[Advaita-l] Ramana Maharshi's Instructions to Paul Brunton - 2
sjayana at yahoo.com
Tue Jun 22 11:00:20 CDT 2010
(From "The Maharshi and His Message")
>From time to time the Maharshi unexpectedly visits me at the hut after finishing his own lunch. I seize the opportunity to plague him with further questions, which he patiently answers in terse epigrammatic phrases, clipped so short as rarely to constitute complete sentences. But once, when I propound some fresh problem, he makes no answer. Instead, he gazes out towards the jungle covered hills which stretch to the horizon and remains motionless. Many minutes pass but still his eyes are fixed, his presence remote. I am quite unable to discern whether his attention is being given to some invisible psychic being in the distance or whether it is being turned on some inward preoccupation. At first I wonder whether he has heard me, but in the tense silence which ensues, and which I feel unable or unwilling to break, a force greater than my rationalistic mind commences to awe me until it ends by overwhelming me.
The realization forces itself through my wonderment that all my questions are moves in an endless game, the play of thoughts which possess no limit to their extent; that somewhere within me there is a well of certitude which can provide me all the waters of truth I require; and that it will be better to cease my questioning and attempt to realize the tremendous potencies of my own spiritual nature. So I remain silent and wait.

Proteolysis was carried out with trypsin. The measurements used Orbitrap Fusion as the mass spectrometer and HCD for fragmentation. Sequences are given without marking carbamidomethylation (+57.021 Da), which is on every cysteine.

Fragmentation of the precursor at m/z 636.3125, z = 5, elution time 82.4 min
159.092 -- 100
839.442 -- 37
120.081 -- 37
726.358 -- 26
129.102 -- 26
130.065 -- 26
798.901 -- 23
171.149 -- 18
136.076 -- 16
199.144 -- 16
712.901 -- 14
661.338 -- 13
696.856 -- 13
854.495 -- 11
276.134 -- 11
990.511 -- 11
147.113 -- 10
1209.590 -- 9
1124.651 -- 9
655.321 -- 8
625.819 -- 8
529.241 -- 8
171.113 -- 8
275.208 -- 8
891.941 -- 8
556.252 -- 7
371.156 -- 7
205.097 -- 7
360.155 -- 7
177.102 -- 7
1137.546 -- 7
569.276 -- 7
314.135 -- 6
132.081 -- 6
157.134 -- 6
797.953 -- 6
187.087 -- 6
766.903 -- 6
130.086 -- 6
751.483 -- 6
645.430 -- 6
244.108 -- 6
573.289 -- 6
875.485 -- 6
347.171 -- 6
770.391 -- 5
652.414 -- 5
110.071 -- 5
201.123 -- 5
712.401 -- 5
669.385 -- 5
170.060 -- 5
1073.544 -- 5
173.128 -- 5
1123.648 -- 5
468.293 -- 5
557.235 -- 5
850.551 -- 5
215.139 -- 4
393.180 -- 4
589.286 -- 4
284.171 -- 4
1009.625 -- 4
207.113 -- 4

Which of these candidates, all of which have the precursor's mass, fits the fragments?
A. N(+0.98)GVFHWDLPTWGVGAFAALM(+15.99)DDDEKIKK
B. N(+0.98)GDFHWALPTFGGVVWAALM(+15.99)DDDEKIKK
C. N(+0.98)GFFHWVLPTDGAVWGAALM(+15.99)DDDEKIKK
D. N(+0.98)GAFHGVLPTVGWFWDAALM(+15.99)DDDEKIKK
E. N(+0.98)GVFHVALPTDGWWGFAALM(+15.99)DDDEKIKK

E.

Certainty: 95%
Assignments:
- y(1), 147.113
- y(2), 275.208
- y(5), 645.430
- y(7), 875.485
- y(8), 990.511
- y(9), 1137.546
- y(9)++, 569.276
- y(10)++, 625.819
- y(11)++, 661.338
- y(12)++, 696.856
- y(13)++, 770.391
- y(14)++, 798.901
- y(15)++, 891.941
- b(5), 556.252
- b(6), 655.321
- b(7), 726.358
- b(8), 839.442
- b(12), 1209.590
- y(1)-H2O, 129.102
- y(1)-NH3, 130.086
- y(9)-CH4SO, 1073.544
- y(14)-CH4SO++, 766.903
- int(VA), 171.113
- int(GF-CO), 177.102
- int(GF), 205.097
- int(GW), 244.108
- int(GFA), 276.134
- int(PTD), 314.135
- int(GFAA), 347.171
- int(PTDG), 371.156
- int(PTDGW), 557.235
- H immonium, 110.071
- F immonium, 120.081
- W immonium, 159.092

For almost half an hour the Maharshi’s eyes continue to stare straight in front of him in a fixed, unmoving gaze. He appears to have forgotten me, but I am perfectly aware that the sublime realization which has suddenly fallen upon me is nothing else than a spreading ripple of telepathic radiation from this mysterious and imperturbable man.
On another visit he finds me in a pessimistic mood. He tells me of the glorious goal which waits for the man who takes to the way he has shown.
“But, Maharshi, this path is full of difficulties and I am so conscious of my own weakness,” I plead.
“That is the surest way to handicap oneself,” he answers unmoved, “this burdening of one’s mind with the fear of failure and the thought of one’s failings.”
“Yet if it is true — ?” I persist.
“It is not true. The greatest error of a man is to think that he is weak by nature, evil by nature. Every man is divine and strong in his real nature. What are weak and evil are his habits, his desires and thoughts, but not himself.”
His words come as an invigorating tonic. They refresh and inspire me. From another man’s lips, from some lesser and feebler soul, I would refuse to accept them at such worth and would persist in refuting them. But an inward monitor assures me that the Sage speaks out of the depth of a great and authentic spiritual experience, and not as some theorising philosopher mounted on the thin stilts of speculation.